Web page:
“MassTrails grants support the Baker-Polito Administration’s commitment to providing a safe and equitable transportation network to advance the Commonwealth’s transit, economic, climate and public health goals,” said Acting Transportation Secretary and CEO Jamey Tesler. “Grant money will go toward placemaking projects which offer new opportunities for economic development and connection in downtowns or community centers – including new and expanded outdoor spaces for dining, gathering and mobility.”

The MassTrails Grant Program is funded through the Massachusetts Department of Conservation and Recreation’s (DCR) capital budget, and from the motor fuel excise tax on off-road vehicles, including ATVs and snowmobiles, which is provided by the U.S. Department of Transportation and the Federal Surface Transportation Act, in coordination with the Massachusetts Department of Transportation (MassDOT).

“The Department of Conservation and Recreation is proud to be the steward of nearly half-a-million acres of public land that encompass hundreds of trails stretching for thousands of miles,” said DCR Commissioner Jim Montgomery. “The Baker-Polito Administration actively seeks to foster strong relationships between the state, local leaders, and organizations through programs and initiatives like the MassTrails Grant Program to further advance priorities that have positive impacts on local communities and regions.”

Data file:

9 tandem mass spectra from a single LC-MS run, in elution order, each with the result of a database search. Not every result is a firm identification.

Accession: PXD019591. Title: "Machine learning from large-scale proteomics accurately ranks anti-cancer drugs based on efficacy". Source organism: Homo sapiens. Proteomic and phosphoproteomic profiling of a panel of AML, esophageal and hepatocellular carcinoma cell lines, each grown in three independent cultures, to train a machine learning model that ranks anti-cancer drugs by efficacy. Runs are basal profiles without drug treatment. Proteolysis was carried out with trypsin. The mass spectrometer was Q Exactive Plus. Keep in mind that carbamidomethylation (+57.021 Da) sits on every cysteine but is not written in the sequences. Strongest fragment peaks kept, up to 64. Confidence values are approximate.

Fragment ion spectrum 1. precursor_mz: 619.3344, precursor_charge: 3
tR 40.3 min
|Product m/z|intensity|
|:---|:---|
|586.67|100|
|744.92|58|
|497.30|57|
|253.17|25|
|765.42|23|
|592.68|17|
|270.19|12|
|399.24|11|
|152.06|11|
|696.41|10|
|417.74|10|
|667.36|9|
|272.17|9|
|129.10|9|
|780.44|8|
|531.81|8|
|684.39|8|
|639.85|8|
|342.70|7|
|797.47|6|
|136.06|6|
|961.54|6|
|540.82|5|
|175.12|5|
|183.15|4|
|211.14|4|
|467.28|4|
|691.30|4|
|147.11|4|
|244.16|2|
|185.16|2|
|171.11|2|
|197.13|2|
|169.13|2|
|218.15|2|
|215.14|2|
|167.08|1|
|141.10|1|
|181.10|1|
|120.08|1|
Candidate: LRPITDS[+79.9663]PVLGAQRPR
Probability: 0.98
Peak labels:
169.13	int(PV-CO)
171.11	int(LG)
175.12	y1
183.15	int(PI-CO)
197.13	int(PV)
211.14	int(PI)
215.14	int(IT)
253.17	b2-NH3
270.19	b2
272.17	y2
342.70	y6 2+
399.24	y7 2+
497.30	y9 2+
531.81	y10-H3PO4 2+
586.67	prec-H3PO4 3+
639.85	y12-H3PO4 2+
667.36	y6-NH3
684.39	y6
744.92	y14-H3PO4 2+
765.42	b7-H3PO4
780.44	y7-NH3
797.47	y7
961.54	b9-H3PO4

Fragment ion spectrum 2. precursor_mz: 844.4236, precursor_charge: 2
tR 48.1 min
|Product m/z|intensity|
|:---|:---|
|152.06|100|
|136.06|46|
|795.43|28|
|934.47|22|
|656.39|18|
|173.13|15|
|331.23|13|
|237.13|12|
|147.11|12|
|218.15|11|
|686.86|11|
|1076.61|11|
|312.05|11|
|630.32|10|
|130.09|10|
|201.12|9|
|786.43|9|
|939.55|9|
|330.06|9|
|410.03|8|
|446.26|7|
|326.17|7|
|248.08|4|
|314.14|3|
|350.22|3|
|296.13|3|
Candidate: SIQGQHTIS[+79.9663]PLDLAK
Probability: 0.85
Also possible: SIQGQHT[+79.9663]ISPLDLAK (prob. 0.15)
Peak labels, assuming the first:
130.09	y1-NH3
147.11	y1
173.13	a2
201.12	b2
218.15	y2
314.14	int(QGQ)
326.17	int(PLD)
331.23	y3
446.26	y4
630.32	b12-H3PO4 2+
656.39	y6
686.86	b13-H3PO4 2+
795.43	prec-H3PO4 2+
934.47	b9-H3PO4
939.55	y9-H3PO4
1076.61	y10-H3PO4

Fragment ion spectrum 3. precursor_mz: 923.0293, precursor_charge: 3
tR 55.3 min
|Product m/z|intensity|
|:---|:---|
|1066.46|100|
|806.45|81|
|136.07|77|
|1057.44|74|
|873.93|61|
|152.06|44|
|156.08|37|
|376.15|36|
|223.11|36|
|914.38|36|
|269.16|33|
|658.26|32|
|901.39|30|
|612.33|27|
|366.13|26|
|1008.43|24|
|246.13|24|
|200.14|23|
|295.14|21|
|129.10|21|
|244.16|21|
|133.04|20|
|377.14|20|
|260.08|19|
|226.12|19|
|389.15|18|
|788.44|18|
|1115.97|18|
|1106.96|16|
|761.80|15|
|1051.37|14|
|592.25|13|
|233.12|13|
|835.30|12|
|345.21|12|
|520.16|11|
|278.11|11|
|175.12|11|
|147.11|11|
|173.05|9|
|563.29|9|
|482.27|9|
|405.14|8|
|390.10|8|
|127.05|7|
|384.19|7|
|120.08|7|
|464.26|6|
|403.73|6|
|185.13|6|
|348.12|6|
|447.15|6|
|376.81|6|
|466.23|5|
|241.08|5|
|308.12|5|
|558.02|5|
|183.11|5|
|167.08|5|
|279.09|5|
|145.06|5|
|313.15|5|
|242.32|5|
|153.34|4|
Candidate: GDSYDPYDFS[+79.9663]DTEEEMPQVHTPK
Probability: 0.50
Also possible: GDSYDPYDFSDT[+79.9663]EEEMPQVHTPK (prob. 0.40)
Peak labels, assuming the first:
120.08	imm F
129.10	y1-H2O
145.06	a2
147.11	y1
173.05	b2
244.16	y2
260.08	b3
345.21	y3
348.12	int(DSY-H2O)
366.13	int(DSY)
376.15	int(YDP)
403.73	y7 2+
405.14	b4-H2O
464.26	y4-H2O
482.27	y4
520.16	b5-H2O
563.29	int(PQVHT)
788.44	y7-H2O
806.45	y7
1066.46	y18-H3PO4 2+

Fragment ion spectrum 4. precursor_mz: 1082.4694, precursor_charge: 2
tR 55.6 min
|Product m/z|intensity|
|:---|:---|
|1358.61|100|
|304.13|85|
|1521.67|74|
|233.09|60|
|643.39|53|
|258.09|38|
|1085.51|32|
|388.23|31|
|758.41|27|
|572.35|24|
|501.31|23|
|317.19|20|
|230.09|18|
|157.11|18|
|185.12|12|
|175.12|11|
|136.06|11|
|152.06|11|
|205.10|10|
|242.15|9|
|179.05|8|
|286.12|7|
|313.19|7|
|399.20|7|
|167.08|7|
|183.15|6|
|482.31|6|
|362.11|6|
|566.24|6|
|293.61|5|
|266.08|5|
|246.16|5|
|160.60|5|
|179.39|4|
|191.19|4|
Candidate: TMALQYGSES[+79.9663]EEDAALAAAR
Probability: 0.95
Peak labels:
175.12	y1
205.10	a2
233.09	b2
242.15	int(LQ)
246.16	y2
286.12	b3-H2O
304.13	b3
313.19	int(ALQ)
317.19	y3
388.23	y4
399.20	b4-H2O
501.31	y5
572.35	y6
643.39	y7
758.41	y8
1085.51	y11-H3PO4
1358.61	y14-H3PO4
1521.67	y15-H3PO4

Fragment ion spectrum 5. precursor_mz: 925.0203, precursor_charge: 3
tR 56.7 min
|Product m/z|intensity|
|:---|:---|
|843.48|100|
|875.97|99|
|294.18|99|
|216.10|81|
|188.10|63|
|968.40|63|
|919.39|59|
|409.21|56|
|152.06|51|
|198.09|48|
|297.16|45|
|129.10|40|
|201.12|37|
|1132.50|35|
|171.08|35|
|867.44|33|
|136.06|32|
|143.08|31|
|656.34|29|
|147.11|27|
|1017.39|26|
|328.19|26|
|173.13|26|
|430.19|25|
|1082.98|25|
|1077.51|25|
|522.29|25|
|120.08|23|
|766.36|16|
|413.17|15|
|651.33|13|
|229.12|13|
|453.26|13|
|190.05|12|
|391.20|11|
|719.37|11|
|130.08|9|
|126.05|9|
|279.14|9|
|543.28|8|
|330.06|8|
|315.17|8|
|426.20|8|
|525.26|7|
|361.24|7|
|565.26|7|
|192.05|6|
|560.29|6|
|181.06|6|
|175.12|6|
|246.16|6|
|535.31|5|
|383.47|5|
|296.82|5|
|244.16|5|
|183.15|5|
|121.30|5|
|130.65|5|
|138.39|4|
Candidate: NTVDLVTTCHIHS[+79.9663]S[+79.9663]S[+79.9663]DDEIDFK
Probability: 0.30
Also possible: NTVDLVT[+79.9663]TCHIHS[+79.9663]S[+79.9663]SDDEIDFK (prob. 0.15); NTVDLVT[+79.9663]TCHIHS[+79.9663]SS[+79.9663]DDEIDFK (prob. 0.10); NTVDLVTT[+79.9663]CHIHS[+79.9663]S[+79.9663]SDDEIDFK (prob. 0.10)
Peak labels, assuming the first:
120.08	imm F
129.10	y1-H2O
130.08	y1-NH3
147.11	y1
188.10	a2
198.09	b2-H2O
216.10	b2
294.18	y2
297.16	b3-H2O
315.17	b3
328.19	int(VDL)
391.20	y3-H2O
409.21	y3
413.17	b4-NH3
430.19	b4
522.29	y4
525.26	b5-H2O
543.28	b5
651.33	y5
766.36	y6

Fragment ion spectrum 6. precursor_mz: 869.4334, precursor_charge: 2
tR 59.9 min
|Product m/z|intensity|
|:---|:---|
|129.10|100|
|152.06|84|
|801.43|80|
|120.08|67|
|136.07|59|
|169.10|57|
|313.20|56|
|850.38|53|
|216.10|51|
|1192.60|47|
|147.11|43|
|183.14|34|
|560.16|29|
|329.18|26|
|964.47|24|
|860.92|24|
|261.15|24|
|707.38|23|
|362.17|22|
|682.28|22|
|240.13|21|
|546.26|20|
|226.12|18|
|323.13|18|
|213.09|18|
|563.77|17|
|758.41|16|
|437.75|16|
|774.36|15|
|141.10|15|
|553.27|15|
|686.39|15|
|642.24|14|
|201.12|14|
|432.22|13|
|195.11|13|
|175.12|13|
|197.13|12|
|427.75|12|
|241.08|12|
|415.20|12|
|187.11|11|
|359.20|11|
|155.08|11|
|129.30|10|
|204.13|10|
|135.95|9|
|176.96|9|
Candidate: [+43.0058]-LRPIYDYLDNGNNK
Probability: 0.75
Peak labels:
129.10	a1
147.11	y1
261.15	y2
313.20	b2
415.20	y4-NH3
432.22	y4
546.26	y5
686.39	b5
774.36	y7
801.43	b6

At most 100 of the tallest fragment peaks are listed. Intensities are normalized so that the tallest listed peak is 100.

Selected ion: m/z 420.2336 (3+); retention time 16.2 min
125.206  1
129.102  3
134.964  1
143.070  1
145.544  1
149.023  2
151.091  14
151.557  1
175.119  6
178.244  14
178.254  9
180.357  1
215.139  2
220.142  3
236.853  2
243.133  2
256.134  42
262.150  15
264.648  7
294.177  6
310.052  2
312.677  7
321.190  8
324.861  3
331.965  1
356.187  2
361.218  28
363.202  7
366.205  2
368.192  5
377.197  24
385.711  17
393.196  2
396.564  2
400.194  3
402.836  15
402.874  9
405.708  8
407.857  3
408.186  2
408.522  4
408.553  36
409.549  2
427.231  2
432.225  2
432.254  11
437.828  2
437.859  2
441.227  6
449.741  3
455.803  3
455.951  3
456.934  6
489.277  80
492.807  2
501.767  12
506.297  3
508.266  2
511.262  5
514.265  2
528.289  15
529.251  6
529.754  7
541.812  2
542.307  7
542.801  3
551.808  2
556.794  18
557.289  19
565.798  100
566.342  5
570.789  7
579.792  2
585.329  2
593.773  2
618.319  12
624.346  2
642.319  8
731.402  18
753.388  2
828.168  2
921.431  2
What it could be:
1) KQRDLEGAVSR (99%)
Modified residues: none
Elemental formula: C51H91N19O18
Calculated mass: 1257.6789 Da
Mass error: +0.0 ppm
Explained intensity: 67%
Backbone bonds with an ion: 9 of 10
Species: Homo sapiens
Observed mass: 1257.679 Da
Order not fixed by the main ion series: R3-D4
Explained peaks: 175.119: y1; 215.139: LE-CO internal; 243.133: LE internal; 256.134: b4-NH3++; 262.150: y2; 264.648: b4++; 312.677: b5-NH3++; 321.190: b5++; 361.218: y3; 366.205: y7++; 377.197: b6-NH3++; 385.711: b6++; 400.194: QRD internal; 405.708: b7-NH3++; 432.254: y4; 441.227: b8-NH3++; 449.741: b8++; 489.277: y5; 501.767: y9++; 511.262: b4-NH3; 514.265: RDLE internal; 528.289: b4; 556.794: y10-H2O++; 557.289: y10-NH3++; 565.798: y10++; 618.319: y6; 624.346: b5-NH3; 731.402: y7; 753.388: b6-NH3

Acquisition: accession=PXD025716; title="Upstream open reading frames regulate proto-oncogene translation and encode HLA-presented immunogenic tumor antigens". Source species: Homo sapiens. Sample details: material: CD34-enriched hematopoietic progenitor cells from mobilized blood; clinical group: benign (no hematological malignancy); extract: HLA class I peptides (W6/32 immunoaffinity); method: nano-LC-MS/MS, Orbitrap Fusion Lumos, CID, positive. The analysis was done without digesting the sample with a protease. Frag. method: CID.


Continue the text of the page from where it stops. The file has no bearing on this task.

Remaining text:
All MassTrails Grant Program applications are reviewed in consultation with an inter-agency MassTrails Team and the Massachusetts Recreational Trails Advisory Board (MARTAB). The program provides important funding for project development, design, and construction of shared-use pathways, which facilitate connections to where people live, work, and recreate. These funds are focused on construction and maintenance of recreational trails of all types and uses, including both motorized and non-motorized activities, such as hiking, mountain biking, horseback riding, cross-country skiing, paddling, snowmobiling, and recreational off-highway vehicle riding.

“Sandwich has been working for more than a decade to design and construct a shared use pedestrian path along Service Road from Exit 2 off the mid-Cape highway to the Barnstable town line,” said Sandwich Town Manager George Dunham. “This path will ultimately connect to the Cape Cod Rail Trail and to the Cape Cod Canal. Our MassTrails grant will help us plan the most difficult section connecting the Canal pedestrian path to Route 130 and will eventually allow for safe, pedestrian access from the Cape Cod Canal to Provincetown. We can’t thank the Department of Conservation & Recreation and the Governor’s Office enough for their support and funding.”